hemanSpace forbids a complete list of these spiritual culture exercises, but I am now preparing a small illustrated booklet, particulars of which will be found in the advertising pages. The accompanying portrait is from the booklet and shows me standing with my hands behind my head and with large, vulgar muscles standing out all over me. But there is a vast difference, which you will discover when you look at my face. I am not wearing the offensively preoccupied expression of most physical-culture advertisements. You will notice a rapt, seraphic expression in the eyes and a soft and spiritual suggestion of humility about the mouth.

(Emphasis added by the post author).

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A Woodcarver’s Bench

Woodcarver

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Dog Sleds, Snow Shoes, and Pack Straps

McLennanMcFeely

McLennan, McFeely & Co. Catalogue 1908-1914

Found on Tumblr.  The basic necessities never change.  Just the execution and materials.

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Edwardian Camp Equipment

This is a re-post from an earlier entry.  Say what you will about British imperial policy of the 19th and 20th centuries.  They certainly worked out minimalist travel with a fair amount of style and comfort on a very personal level.  These old catalogs give

From The Army and Navy Co-operative Society Store, London 1907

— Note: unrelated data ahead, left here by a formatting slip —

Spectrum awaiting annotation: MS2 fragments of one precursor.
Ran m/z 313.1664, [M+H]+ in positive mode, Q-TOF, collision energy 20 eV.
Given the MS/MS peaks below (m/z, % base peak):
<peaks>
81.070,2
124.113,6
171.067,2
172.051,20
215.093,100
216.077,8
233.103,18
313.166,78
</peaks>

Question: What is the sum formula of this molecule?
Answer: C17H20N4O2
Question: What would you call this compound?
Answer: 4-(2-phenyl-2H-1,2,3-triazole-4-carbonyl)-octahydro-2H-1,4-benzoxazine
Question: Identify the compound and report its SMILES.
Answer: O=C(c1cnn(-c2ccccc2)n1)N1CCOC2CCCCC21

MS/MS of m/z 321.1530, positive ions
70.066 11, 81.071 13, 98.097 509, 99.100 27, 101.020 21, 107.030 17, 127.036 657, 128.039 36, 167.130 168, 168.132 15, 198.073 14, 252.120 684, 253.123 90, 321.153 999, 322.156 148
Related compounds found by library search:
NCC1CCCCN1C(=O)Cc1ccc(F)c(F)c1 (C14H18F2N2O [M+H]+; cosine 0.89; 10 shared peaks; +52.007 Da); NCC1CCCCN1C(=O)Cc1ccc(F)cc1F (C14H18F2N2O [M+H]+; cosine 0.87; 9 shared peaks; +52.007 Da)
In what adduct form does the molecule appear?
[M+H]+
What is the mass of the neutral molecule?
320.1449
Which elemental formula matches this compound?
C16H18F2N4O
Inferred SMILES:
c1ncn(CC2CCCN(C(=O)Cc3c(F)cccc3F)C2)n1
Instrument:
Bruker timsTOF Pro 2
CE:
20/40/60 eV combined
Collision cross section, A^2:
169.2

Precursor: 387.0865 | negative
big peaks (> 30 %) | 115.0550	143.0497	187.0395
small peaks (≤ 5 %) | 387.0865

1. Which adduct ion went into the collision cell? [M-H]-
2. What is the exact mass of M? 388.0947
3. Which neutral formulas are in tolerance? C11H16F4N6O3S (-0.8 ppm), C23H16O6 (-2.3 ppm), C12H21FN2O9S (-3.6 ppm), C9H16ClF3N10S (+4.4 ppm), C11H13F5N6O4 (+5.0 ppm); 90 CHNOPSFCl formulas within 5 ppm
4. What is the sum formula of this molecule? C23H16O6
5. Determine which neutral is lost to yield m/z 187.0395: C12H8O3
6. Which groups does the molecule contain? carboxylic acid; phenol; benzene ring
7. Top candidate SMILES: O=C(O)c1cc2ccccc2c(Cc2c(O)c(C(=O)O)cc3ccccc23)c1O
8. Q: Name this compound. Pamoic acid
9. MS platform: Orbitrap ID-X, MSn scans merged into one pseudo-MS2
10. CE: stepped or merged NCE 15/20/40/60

1907-11907-21907-31907-41907-61907-71907-51907-91907-101907-11There are some excellent items here that should give some inspiration for fabricating some classic and classy gear.  From an era before the activity of “camping” was fully segregated from “regular living”.

Much more of this to come…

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Tool Cabinet Extrordinaire

Melhuish1889

Melhuish & Sons advertisement from 1889.

Turning saw, rasp, mechanic’s saw, panel saw, chisels, brace and bits, scratch awl, pliers, screwdrivers, dividers, bevel gauge, square, spokeshave, calipers, marking gauge, plane, vice, and workbench; all in a fancy tool chest.  Wow.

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Real Comforts

“Most of the luxuries and many of the so-called comforts of life are not only not indispensable, but positive hindrances to the elevation of mankind.”

Henry David Thoreau, Walden.

Heavy words when you think about them.

I like nice stuff.  I buy good clothes, decent shoes, and drive a new(ish) vehicle.  We all like new, nifty, better, and clever things.  The problem is that we are trained from a young age to grab the newest gizmo and gimmick presented to us.  We are programmed to stockpile and hoard.  Advertisers know this.  Bankers know this.  We spend what we earn, and then a little more.